Say what you will about its overall utility, Twitter contains multitudes. Of those multitudes, one of the best is Golf Course Superintendent Twitter. My timeline is blessed daily with early-morning course photos, discussions of the merits of various maintenance techniqhes and the odd photo of a super’s four-legged companion. I can rely on W. Craig Weyandt, a superintendent in my town, for lovely sunrise pics of Hawk’s Nest Golf Club and identifications and facts about of plenty of local flora and fauna. Through the feed of another super in town, Shane Wright, I have seen a new par-3 ninth hole at Vero Beach Country Club be built, grassed and opened over the last several months.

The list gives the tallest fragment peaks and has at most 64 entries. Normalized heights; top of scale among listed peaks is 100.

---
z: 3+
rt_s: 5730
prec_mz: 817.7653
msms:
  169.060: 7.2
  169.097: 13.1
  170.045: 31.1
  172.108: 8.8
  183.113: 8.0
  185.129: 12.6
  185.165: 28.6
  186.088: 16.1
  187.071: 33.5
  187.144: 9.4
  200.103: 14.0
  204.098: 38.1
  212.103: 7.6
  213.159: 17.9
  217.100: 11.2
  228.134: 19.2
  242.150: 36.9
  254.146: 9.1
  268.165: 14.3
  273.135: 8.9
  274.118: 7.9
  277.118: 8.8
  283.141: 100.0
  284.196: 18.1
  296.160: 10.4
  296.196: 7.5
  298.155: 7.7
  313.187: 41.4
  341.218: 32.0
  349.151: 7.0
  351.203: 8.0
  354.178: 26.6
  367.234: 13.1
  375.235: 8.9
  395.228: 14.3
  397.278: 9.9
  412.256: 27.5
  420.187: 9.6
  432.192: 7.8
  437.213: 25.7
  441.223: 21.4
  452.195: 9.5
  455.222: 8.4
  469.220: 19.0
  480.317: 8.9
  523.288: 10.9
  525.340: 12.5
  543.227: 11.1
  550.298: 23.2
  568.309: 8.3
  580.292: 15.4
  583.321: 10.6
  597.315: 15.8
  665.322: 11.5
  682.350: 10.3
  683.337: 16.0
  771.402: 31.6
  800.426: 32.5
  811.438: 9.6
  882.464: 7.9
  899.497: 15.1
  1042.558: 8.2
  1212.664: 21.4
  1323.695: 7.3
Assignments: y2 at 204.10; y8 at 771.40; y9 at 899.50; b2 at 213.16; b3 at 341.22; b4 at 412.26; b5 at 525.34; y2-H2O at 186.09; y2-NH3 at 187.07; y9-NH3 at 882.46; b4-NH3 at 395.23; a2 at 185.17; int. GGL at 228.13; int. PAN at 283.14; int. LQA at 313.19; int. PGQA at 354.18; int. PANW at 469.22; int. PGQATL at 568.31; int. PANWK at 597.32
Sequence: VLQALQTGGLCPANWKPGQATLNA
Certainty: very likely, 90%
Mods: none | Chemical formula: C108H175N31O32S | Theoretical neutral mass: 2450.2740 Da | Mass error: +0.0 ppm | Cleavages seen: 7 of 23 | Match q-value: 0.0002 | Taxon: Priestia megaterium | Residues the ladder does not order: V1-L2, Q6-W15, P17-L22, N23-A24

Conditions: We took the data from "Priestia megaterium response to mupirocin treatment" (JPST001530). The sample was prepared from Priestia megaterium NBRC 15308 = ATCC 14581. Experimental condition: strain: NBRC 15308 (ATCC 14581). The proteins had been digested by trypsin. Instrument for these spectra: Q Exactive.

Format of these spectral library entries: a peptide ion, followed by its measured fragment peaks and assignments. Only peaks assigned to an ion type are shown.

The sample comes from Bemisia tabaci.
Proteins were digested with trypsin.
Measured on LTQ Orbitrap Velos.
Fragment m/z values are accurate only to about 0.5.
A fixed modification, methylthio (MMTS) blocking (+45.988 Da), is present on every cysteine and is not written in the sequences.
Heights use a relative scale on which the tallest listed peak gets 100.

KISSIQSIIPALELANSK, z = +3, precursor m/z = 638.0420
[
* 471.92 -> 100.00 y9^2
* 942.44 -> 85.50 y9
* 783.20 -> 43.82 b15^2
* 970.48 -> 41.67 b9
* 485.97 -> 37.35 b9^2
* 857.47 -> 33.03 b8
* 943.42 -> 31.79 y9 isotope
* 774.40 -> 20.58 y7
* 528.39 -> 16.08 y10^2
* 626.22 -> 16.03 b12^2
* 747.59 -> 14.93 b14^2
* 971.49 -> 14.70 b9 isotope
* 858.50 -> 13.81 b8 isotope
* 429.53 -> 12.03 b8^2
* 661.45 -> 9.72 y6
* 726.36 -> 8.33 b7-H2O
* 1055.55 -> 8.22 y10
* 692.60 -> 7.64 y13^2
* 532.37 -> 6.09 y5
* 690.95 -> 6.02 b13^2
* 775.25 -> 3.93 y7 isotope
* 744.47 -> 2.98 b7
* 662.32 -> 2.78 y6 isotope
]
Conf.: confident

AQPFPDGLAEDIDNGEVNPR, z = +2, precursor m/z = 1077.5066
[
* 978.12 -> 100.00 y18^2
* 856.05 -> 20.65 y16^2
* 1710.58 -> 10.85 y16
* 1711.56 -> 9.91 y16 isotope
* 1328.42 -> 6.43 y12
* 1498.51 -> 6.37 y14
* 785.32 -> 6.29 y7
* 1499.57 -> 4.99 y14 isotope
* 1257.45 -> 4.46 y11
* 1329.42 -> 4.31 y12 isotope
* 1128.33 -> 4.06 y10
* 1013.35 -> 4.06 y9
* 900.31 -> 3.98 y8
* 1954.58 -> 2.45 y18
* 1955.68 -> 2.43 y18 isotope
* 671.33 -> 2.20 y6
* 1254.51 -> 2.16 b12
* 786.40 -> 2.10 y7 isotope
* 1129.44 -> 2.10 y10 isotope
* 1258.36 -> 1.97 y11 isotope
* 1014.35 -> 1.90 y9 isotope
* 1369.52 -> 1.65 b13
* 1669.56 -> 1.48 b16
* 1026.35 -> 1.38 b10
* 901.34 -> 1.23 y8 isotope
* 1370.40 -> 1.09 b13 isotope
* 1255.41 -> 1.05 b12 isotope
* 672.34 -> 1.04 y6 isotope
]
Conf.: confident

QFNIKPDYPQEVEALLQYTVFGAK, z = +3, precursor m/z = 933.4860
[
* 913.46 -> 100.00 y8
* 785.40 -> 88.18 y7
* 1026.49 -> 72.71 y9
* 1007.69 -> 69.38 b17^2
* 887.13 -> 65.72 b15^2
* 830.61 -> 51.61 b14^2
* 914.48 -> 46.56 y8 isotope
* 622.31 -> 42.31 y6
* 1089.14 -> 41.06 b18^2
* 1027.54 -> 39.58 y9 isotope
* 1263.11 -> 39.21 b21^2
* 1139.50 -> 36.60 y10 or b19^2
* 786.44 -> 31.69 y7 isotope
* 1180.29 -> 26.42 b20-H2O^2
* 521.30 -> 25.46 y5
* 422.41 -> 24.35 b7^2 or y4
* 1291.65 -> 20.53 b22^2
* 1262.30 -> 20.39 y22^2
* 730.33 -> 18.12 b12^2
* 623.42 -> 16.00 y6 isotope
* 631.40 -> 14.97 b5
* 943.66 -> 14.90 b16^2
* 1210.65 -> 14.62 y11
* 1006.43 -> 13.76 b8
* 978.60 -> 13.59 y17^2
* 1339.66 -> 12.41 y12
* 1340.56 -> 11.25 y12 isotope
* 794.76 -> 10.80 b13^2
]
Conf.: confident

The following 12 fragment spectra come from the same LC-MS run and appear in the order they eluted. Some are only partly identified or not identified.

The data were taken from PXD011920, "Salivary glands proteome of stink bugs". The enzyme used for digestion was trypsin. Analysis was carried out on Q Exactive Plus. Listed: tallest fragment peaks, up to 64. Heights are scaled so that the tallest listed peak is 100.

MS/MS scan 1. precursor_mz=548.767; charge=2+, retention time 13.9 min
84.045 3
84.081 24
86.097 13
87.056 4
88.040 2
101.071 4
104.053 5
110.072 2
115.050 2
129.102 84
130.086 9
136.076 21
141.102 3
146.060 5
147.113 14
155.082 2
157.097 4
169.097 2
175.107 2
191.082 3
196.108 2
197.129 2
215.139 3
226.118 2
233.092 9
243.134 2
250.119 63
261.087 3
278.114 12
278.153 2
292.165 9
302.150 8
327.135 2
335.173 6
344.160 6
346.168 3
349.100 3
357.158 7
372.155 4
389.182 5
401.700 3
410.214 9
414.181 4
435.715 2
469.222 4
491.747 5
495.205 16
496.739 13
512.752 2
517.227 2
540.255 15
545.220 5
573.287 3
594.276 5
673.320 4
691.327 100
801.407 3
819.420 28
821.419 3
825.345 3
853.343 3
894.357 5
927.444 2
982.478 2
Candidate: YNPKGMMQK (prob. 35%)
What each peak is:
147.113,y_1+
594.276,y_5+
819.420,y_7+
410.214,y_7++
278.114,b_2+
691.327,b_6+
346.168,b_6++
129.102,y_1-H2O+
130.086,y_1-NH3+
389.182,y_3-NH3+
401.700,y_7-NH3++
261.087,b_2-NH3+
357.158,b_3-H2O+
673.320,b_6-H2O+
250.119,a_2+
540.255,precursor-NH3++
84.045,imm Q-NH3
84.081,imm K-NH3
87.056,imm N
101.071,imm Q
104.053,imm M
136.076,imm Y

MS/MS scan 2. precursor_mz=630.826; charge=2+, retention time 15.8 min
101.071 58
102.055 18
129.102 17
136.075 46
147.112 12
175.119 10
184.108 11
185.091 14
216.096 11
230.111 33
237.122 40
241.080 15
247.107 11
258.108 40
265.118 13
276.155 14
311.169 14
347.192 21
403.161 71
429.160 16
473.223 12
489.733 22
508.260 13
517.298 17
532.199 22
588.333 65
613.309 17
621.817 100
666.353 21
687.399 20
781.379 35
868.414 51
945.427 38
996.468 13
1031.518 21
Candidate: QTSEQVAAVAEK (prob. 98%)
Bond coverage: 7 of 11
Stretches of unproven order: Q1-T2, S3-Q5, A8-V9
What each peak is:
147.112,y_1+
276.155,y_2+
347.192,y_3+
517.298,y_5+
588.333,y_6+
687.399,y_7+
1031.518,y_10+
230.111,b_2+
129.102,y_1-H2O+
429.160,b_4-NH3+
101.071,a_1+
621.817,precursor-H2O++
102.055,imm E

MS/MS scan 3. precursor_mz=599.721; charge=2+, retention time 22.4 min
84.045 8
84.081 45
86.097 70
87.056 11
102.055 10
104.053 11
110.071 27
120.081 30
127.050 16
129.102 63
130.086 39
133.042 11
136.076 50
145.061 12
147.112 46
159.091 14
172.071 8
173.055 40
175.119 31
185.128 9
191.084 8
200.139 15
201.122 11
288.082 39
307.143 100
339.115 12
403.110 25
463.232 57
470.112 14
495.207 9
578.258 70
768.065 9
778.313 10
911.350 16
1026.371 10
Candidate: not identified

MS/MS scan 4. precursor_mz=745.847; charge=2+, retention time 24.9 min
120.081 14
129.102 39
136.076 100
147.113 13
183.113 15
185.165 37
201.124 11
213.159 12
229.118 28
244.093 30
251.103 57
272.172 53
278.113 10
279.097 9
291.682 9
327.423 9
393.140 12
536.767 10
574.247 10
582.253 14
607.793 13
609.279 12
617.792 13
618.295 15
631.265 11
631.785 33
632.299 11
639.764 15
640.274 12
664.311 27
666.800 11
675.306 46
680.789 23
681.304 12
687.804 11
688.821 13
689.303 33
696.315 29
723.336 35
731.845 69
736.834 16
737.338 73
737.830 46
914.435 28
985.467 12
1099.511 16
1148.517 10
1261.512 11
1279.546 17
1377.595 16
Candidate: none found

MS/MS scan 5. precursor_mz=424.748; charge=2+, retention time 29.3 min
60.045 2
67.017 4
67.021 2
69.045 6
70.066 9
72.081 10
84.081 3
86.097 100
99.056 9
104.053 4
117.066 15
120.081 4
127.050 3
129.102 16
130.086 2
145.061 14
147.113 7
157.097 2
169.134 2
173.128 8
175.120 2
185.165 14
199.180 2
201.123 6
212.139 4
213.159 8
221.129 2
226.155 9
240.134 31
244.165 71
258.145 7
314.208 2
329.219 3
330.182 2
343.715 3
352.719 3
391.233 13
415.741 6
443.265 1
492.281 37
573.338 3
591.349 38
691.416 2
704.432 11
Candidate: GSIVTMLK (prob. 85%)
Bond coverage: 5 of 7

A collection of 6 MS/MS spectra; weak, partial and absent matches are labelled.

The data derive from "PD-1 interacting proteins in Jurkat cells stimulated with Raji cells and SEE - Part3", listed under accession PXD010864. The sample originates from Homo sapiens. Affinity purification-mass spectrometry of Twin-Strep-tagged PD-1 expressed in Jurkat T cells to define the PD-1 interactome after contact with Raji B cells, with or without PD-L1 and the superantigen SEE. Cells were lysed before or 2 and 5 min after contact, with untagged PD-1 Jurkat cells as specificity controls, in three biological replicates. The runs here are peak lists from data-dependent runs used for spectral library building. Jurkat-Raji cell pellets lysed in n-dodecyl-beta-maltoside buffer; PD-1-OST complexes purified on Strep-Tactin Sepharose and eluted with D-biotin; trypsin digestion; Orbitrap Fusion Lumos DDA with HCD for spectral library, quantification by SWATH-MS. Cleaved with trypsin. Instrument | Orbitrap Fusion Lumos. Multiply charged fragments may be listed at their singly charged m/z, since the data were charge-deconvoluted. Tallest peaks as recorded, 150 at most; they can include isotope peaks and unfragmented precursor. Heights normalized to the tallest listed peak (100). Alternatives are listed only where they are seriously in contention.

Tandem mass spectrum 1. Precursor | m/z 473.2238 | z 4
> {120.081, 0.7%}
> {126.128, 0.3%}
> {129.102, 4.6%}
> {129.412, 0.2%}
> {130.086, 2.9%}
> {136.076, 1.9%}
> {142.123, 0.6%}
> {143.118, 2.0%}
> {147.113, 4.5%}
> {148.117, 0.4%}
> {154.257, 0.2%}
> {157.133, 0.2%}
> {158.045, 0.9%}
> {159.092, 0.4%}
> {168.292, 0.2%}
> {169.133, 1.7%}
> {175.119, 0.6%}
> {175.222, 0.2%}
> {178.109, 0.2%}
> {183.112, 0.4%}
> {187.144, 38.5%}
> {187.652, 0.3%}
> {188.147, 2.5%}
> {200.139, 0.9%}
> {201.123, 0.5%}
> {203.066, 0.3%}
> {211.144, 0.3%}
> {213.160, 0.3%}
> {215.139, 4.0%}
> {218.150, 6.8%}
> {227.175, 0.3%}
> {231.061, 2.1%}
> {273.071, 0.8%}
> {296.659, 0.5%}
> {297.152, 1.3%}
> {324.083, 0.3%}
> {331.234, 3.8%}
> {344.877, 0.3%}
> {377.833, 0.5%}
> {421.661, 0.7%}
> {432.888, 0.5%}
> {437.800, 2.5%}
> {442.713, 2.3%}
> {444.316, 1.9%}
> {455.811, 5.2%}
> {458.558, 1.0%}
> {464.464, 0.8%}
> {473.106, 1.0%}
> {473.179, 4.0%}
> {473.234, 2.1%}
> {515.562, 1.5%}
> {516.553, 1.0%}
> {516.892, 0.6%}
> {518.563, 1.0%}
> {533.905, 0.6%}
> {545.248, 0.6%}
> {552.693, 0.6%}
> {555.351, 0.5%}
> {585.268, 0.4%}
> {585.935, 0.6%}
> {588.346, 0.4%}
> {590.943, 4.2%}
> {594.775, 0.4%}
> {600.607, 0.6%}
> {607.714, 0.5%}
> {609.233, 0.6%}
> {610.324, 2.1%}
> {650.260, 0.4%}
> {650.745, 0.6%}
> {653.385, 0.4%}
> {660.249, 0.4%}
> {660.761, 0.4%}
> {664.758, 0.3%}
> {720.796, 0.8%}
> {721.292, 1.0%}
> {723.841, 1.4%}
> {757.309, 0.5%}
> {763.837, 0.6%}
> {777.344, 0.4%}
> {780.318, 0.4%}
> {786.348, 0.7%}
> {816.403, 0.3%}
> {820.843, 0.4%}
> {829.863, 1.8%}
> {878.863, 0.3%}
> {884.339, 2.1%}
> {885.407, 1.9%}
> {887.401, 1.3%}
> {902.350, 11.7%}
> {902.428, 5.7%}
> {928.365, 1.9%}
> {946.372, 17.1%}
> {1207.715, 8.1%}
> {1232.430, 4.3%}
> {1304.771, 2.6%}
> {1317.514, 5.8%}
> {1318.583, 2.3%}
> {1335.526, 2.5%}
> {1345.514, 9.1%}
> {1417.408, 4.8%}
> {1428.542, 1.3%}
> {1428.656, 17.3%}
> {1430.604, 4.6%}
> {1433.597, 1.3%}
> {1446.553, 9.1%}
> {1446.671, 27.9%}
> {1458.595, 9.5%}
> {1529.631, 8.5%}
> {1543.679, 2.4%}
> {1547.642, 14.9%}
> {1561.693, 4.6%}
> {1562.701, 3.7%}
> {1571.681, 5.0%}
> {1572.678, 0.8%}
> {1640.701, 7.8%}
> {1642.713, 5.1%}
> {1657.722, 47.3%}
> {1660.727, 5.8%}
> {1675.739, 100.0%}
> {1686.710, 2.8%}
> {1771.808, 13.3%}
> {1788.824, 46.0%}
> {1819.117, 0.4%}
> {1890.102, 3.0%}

And when I posted a photo of some ominous-looking tracks on a green at my home course a few days before Christmas, Superintendent Twitter set me straight. My friend Kyle Harris, who oversees Streamsong Red and Blue, responded helpfully, and Greg Austin, who tends to the course at the forward-thinking Campbell River Golf & Country Club in British Columbia, Canada, also helped allay some of the initial shock of what I’d seen. Rodney Muller, a former superintendent who now works for a turf supplier, theorized not just as to the fluid responsible, but the precise nature of the leak on the mower. In other words: knowledge, not venom, ensued.
In the end, what looked to me to be a destructive series of chemical burns on a green at Sandridge Golf Club’s Lakes Course turned out to be the result of something unintended, yes, but mostly cosmetic in impact. Nothing gets by Super Twitter.